Settling Isn't The Easy To Avoid Pitfall Everyone Claims. Almost Everyone Falls For It.
It’s the wolf in sheep’s clothing of relationship problems.
Waiting until your deathbed, or your partner's deathbed, to find out you've settled isn't my idea of a happy life. And I'm sure you would agree.
And spending your entire life with someone who makes you miserable, too, isn't exactly an ideal situation, either.
Some people are lucky to figure out when their partner is making them miserable. I know we wouldn't say divorcees are the lucky people, as an example.
But at least they've figured it out.
They were smart enough, emotionally intelligent enough, to realise it was time to cut and run.
That's more than what some of us do.
But for those still in their relationships, we believe we know better. We think we're the exception to the rule, right? Settling couldn't have happened to us. We're the happy ones. And to be this happy, we can't have settled, right?
Settling in relationships is like the wolf in sheep's clothing. It's everywhere, and you don't even know it.
The "obvious" settling
Before we get onto the wolf-like signs you're settling, I just want to address the obvious, cliche yet very true signs of settling. These signs are pretty noticeable to anyone looking into your relationship from afar.
Or if not noticeable, they're apparent in your everyday life without much reflection.
These could be anything like:
- Fearing being alone so you stay with your partner to avoid loneliness
- Staying with them for the sake of the kids, a business, a commitment of sorts
- You know you're not physically or emotionally attracted to your partner, but you've committed to them, so you stay
- Not having anything in common with them but committing despite this
- You don't feel excited about a future with them
These might not be obvious to everyone, by the way. But I wanted to point out these factors to highlight your classic settling signs from the less obvious ones we're about to discover.
Someone had "the talk" with you
You've reached your thirties, you've had a partner for a while and someone pulls you aside to have the talk. Settle down, make it official, now is the time to get married.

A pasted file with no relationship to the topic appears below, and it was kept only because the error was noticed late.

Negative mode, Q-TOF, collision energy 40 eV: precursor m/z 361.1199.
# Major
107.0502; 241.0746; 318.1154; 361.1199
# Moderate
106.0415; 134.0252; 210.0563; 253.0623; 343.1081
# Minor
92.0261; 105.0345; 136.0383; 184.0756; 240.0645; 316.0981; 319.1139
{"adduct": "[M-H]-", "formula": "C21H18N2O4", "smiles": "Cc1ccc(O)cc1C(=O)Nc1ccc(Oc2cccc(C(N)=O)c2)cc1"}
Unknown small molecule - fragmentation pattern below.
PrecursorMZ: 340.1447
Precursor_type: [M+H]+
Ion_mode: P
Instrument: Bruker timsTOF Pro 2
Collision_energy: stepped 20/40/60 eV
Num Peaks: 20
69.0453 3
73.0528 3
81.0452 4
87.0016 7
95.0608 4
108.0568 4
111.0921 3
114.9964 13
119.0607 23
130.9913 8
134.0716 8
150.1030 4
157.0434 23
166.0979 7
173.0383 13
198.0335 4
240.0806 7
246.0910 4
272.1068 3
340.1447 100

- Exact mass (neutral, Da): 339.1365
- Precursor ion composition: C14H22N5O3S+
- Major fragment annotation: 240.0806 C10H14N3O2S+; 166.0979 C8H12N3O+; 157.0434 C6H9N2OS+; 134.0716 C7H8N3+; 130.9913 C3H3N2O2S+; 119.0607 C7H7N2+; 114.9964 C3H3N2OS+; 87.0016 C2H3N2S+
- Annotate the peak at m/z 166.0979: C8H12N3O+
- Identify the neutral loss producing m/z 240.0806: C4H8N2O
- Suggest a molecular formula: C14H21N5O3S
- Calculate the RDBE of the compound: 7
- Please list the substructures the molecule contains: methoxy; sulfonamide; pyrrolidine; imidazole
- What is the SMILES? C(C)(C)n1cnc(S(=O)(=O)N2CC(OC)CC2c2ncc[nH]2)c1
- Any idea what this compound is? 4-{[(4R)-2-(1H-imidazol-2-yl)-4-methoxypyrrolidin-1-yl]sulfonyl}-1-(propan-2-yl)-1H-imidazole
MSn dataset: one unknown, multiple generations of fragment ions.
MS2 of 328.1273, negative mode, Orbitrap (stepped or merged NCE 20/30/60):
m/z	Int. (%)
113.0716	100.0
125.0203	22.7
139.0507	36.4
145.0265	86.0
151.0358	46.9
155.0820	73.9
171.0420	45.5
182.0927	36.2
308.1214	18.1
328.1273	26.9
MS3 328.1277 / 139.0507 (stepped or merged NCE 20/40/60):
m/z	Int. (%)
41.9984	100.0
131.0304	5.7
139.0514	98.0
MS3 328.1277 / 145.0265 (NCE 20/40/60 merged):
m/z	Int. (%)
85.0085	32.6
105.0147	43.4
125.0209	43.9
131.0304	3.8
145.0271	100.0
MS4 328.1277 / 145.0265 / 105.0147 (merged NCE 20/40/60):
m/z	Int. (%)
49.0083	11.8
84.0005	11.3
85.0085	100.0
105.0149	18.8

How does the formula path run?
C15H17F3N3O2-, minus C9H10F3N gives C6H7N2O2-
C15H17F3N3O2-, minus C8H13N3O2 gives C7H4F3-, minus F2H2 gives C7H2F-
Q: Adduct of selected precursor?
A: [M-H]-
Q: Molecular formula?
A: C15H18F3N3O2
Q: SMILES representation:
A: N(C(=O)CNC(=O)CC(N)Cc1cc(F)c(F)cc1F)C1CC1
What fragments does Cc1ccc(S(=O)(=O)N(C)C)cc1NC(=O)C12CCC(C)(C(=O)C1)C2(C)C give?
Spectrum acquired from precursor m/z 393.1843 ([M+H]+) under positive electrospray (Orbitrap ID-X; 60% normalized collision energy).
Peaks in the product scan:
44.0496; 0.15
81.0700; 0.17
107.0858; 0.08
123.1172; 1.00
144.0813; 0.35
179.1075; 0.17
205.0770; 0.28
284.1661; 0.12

Or you've reached a certain point in your relationship, say you've been together for ten years, and someone pulls you aside. They tell you it's time to make a commitment to this person or break up with them.
Or you've reached any point in your relationship and someone you respect tells you not to let this partner go. They tell you how much they love your partner and how they would be sad to see them disappear from your life.
This is literally people in your life telling you to settle where you are, based on what stage of your life you're at.
They're telling you what you should be doing at this point in your life.
And if you've acted upon these conversations, taking their advice rather than doing what you wanted to do, more than likely you've settled in your relationship. Forced pressure will do that to you.
The most annoying part?
You won't always see it as pressure; it will seem like this person is looking out for you.
You find yourself missing the dating version of your partner
That's a fact of life.
And as you grow deeper into your relationship, you both change together. Again, another fact of life you can't change.
Yet, some people find themselves mysteriously missing the old version of their partner. The one they used to date before they committed to them, perhaps through marriage, kids, moving in together, or the like.
Missing the old version of your partner can seem like you've disliked how the person has changed. Whilst there's some of that, in reality, you're missing what you were like in those days. You miss the days when your relationship wasn't rooted in stone and when you could walk away.
If you're missing the days when you weren't committed, that's a sign of settling.
And to confuse things, you've projected it onto your partner, making it harder to spot.
You tell people they're as good as you're going to get
A friend of mine, a man, loves telling anyone willing to listen how much his wife is the best he's ever going to get. He also jokes he never had a girlfriend before her, which no one finds that funny.
I used to think this was a really nice gesture on his part. It's a kind way of making his wife feel special and making her smile. But then he accompanies this message with phrases like:
- I didn't think I would end up with someone who looks like her. She's not my type.
- I always pictured my ideal wife-to-be (someone the total opposite of his wife).